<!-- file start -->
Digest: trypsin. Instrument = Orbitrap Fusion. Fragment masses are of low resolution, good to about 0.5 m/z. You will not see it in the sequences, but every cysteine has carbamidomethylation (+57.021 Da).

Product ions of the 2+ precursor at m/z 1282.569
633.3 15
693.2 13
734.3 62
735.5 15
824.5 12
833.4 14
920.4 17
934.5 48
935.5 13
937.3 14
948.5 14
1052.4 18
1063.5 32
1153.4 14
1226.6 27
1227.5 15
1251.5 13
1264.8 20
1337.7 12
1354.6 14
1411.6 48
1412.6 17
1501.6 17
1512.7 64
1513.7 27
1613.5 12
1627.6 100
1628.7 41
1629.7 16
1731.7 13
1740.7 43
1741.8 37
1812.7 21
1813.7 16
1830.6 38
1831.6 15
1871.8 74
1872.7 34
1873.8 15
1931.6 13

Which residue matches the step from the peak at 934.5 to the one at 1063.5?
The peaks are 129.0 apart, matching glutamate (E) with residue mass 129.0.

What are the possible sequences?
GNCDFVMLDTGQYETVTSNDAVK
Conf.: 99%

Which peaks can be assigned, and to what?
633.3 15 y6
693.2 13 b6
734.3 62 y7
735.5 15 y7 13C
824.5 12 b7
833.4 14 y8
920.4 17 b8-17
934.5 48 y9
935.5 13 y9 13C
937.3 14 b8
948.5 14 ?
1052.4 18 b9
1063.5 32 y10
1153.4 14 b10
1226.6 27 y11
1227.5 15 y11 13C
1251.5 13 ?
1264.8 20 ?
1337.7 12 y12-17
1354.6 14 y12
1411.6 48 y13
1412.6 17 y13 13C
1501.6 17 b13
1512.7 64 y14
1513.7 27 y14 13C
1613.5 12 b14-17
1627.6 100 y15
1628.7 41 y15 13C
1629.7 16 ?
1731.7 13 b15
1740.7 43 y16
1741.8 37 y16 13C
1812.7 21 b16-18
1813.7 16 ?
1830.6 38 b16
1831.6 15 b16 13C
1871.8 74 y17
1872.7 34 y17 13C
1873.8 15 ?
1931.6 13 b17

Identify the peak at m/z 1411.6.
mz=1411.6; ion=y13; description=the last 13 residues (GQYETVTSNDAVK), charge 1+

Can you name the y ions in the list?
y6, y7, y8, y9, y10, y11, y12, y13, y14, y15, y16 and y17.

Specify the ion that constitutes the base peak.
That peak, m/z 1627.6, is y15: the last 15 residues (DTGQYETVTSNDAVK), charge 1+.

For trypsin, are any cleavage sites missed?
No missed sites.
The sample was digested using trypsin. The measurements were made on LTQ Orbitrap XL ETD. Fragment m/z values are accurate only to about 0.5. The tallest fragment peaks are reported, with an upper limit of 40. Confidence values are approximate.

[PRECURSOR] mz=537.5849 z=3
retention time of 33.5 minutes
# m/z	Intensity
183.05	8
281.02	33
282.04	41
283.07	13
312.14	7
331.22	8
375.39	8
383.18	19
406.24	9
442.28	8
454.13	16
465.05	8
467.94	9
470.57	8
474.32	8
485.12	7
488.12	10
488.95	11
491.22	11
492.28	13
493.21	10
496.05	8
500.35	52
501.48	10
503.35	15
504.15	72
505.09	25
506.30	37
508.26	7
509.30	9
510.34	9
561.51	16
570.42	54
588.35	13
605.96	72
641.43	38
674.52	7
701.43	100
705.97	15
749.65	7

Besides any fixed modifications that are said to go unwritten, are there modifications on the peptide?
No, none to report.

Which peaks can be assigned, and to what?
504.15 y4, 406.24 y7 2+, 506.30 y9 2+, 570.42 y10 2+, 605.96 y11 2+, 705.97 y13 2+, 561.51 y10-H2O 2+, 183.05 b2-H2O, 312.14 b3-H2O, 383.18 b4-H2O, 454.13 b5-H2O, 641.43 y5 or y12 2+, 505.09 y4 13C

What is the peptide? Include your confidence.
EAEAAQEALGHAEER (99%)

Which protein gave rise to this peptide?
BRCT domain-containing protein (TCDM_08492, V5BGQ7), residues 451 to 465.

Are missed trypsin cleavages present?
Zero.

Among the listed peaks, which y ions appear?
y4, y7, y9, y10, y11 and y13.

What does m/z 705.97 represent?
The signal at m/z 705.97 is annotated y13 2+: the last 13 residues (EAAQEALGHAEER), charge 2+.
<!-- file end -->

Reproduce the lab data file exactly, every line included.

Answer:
Digest: trypsin. Instrument = Orbitrap Fusion. Fragment masses are of low resolution, good to about 0.5 m/z. You will not see it in the sequences, but every cysteine has carbamidomethylation (+57.021 Da).

Product ions of the 2+ precursor at m/z 1282.569
633.3 15
693.2 13
734.3 62
735.5 15
824.5 12
833.4 14
920.4 17
934.5 48
935.5 13
937.3 14
948.5 14
1052.4 18
1063.5 32
1153.4 14
1226.6 27
1227.5 15
1251.5 13
1264.8 20
1337.7 12
1354.6 14
1411.6 48
1412.6 17
1501.6 17
1512.7 64
1513.7 27
1613.5 12
1627.6 100
1628.7 41
1629.7 16
1731.7 13
1740.7 43
1741.8 37
1812.7 21
1813.7 16
1830.6 38
1831.6 15
1871.8 74
1872.7 34
1873.8 15
1931.6 13

Which residue matches the step from the peak at 934.5 to the one at 1063.5?
The peaks are 129.0 apart, matching glutamate (E) with residue mass 129.0.

What are the possible sequences?
GNCDFVMLDTGQYETVTSNDAVK
Conf.: 99%

Which peaks can be assigned, and to what?
633.3 15 y6
693.2 13 b6
734.3 62 y7
735.5 15 y7 13C
824.5 12 b7
833.4 14 y8
920.4 17 b8-17
934.5 48 y9
935.5 13 y9 13C
937.3 14 b8
948.5 14 ?
1052.4 18 b9
1063.5 32 y10
1153.4 14 b10
1226.6 27 y11
1227.5 15 y11 13C
1251.5 13 ?
1264.8 20 ?
1337.7 12 y12-17
1354.6 14 y12
1411.6 48 y13
1412.6 17 y13 13C
1501.6 17 b13
1512.7 64 y14
1513.7 27 y14 13C
1613.5 12 b14-17
1627.6 100 y15
1628.7 41 y15 13C
1629.7 16 ?
1731.7 13 b15
1740.7 43 y16
1741.8 37 y16 13C
1812.7 21 b16-18
1813.7 16 ?
1830.6 38 b16
1831.6 15 b16 13C
1871.8 74 y17
1872.7 34 y17 13C
1873.8 15 ?
1931.6 13 b17

Identify the peak at m/z 1411.6.
mz=1411.6; ion=y13; description=the last 13 residues (GQYETVTSNDAVK), charge 1+

Can you name the y ions in the list?
y6, y7, y8, y9, y10, y11, y12, y13, y14, y15, y16 and y17.

Specify the ion that constitutes the base peak.
That peak, m/z 1627.6, is y15: the last 15 residues (DTGQYETVTSNDAVK), charge 1+.

For trypsin, are any cleavage sites missed?
No missed sites.
The sample was digested using trypsin. The measurements were made on LTQ Orbitrap XL ETD. Fragment m/z values are accurate only to about 0.5. The tallest fragment peaks are reported, with an upper limit of 40. Confidence values are approximate.

[PRECURSOR] mz=537.5849 z=3
retention time of 33.5 minutes
# m/z	Intensity
183.05	8
281.02	33
282.04	41
283.07	13
312.14	7
331.22	8
375.39	8
383.18	19
406.24	9
442.28	8
454.13	16
465.05	8
467.94	9
470.57	8
474.32	8
485.12	7
488.12	10
488.95	11
491.22	11
492.28	13
493.21	10
496.05	8
500.35	52
501.48	10
503.35	15
504.15	72
505.09	25
506.30	37
508.26	7
509.30	9
510.34	9
561.51	16
570.42	54
588.35	13
605.96	72
641.43	38
674.52	7
701.43	100
705.97	15
749.65	7

Besides any fixed modifications that are said to go unwritten, are there modifications on the peptide?
No, none to report.

Which peaks can be assigned, and to what?
504.15 y4, 406.24 y7 2+, 506.30 y9 2+, 570.42 y10 2+, 605.96 y11 2+, 705.97 y13 2+, 561.51 y10-H2O 2+, 183.05 b2-H2O, 312.14 b3-H2O, 383.18 b4-H2O, 454.13 b5-H2O, 641.43 y5 or y12 2+, 505.09 y4 13C

What is the peptide? Include your confidence.
EAEAAQEALGHAEER (99%)

Which protein gave rise to this peptide?
BRCT domain-containing protein (TCDM_08492, V5BGQ7), residues 451 to 465.

Are missed trypsin cleavages present?
Zero.

Among the listed peaks, which y ions appear?
y4, y7, y9, y10, y11 and y13.

What does m/z 705.97 represent?
The signal at m/z 705.97 is annotated y13 2+: the last 13 residues (EAAQEALGHAEER), charge 2+.